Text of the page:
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Adventures of Qat.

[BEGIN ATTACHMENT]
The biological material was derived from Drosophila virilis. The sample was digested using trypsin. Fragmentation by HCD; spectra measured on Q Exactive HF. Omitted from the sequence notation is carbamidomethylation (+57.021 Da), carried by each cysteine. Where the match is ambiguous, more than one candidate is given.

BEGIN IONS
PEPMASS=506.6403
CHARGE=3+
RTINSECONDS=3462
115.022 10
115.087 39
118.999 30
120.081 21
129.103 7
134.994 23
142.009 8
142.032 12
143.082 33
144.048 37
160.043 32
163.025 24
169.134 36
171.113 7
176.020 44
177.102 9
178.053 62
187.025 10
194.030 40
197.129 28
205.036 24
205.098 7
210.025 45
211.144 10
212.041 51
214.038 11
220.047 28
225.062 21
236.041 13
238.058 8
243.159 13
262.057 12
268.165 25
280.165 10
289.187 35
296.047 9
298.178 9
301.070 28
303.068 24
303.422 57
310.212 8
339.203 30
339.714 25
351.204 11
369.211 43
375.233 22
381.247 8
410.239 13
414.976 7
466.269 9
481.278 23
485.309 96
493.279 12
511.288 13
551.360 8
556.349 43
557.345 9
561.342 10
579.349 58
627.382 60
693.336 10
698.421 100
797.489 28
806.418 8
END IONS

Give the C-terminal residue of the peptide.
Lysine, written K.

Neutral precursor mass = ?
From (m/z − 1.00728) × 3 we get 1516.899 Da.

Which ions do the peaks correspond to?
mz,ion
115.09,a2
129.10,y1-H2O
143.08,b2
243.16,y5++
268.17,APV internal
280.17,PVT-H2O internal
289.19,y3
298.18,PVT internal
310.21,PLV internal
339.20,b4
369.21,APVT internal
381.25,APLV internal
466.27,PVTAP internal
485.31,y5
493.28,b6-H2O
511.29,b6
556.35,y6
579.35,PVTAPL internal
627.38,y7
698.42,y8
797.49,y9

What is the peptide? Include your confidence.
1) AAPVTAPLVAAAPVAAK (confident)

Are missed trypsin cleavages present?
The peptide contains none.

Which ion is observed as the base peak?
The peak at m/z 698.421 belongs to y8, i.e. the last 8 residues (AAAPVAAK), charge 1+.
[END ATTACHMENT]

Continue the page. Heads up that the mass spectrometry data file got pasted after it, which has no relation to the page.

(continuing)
nutmeg-tree instantly grew so large in the trunk that Qat's arms could never clasp it, and all its boughs and branches equally swelled out. But Qat did not at first discover this, because he was busy setting his snares; his brother who had laid the spell upon the nutmeg-tree ran back, collecting the others as he went into the village; they seized and carried off Ro Lei, dragged down the canoe into the sea, and paddled off at once. The island had already sunk out of their sight when they blew their shell trumpet to let Qat know that they were gone. When he heard it he knew what had happened, and would have followed them, but the size of the swelled branches of the nutmeg-tree made it impossible for him to descend; he tried and tried in vain, and then lifted up his voice and wept. His friend Marawa, the Spider, heard his cries, and came to ask him what was the matter. 'I can't get down,' said he; 'my brothers have played me this trick.' 'Down with you,' said Marawa, whose hair was exceedingly long and loose; and he sent up his hair to Qat, who descended by it and ran into the village. There he found the rollers of his canoe alone remaining, and sought his wife in vain, for his brothers had taken off his wife and his canoe to be their own. Then Qat went inside his house, and took his cock's-tail plume, and his string of the smallest shell-money, his red earth, and his shell hatchet, and asked his mother for his banana fruit. 'They have plucked them all,' she answered, ’except these little ones at the end of the bunch.' 'Pluck them all off,' said Qat. Then he took a cocoa-nut-shell bottle and stowed all his things and his food within it, made himself small and took his seat within it, and bade his mother count three waves, and at the fourth small wave to throw it into the sea. So Qat floated on and on in the bottle till he came up to the canoe in which his brothers were, for they had not yet reached land. Then he floated along before the bow of the canoe, and where he drifted they were forced to follow. By-and-by he took one of his bananas and ate it, and threw the skin into the sea where the canoe would come along. His brothers saw it, and remarked that it was like those